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  • Return of the Repressed?"Haunted Castles" in Seventeenth-Century Munster
  • Andrew Tierney (bio)

The ragged silhouette of the haunted castle has formed the iconic backdrop to the Gothic novel for well over two centuries and retains an enduring presence within the horror genre to the present day. 1 The literature propagating this imagery during the eighteenth century has its roots in the religious and political turmoil that established the Protestant ascendancy. Horace Walpole's Castle of Otranto, perhaps the first recognizable Gothic novel, imagines an archaic and superstitious Catholic world—one that Protestantism had supposedly rejected. Its themes of violence, usurpation, and repression resonate with the religious conflict and mass dispossessions of seventeenth-century Ireland in particular, and its dramatic castle setting was inspirational to later novelists dealing directly with Irish history. 2 For this reason Ireland has been seen as uniquely attuned to the Gothic, with its volatile history feeding the insecurities of the ruling class and [End Page 7] prompting complex literary excursions into the past. 3 Theorists have argued that a perpetual fear of Catholic retribution permeates the Anglo-Irish novel, and recently Jarlath Killeen has posited The Irish Rebellion (1646) by Sir John Temple as the foundational text in the formation of the Protestant literary tradition in Ireland. 4 Despite these claims, little attention has been given to accounts of "haunted castles" in the period preceding the eighteenth century, narratives of which can be found in pamphlets, letters, and memoirs. This article examines three separate accounts of hauntings in Irish castles during the mid-seventeenth century and proposes that they present meaningful precursors to the political and religious discourse found in the literary gothic a century later.

In broad terms the aesthetic origins of the haunted castle can be traced to the seventeenth century when castles were being decommissioned as military tools. As these structures became increasingly unfashionable in domestic style, Renaissance advocates of classicism quickly labeled them with the denigratory term "Gothick." The various religious wars of the century—their last military engagements—finally consigned castles to ruination across Ireland; they joined the monasteries in providing the theme of memento mori for poets, painters, and novelists of the following century. Dark and emotive associations between the old religion and the old architecture came to underpin the revival of the "Castle Style" in both Britain and Ireland in the eighteenth century. 5 The exuberant architectural fantasies of revivalist pioneers such as Walpole and, later, William Beckford fetishized Catholicism as part of an aesthetic ensemble of horror; what emerged was a distinctly Protestant gaze upon the vestiges of an older religion.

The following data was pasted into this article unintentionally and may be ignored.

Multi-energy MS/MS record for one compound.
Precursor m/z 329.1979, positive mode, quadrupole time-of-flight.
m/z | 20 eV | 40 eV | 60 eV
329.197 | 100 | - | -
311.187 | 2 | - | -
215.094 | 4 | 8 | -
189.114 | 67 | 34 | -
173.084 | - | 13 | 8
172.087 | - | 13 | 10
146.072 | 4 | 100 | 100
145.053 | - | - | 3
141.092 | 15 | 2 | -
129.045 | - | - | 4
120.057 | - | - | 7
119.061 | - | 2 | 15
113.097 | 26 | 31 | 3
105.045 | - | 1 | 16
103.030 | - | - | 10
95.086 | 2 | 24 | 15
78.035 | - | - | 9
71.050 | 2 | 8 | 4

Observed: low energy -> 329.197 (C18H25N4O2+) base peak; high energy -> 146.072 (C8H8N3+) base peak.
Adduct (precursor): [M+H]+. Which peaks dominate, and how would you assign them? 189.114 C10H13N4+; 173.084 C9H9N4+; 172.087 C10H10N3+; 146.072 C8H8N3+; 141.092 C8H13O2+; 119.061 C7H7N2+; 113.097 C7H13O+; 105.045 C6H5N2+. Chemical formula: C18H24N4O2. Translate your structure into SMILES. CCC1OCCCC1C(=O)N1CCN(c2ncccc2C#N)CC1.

Amid the political and religious turmoil of early seventeenth-century Ireland, castles remained powerful symbols of long-established lineages and bastions of Catholic power. But explicit expressions of religious affiliation became increasingly internalized in the years of [End Page 8] Protestant supremacy following the "Flight of the Earls" in 1607; only discreet resistance to new Protestant power could be expressed, such as the carved Counter-Reformation motifs that appear in the Munster territories of the dispossessed Catholic Earls of Desmond. 6 Most notable during the mid-seventeenth century was the use of the Jesus monogram "I. H. S." associated with the Jesuits, leaders of the Counter-Reformation. 7 Expanding on the work of James Delle, Colm Donnelly has discussed the surviving example at Gortnatubbrid, Co. Limerick, in the context of the aftermath of the Desmond plantation. 8 That motif also appears at Ronayn's Court, Co. Cork, in 1624, a building commissioned by Morris Ronayn and his wife Margaret Gould, 9 and in the same year—outside Munster—at the castle of Teig Ó Daly at Killimor, Co. Galway. In the latter example the monogram accompanies various symbols of the passion of Christ, making visual the core Catholic belief in redemption through sacrifice and penance. Since no full survey of these inscriptions has been carried out, it is as yet difficult to determine how widespread they may have been. Donnelly, however, has pointed to parallels in the northeast of Scotland, where similar inscriptions occur during the same period in the context of new building by Catholic families. 10 Such covert religious iconography hints at the quiet spiritual...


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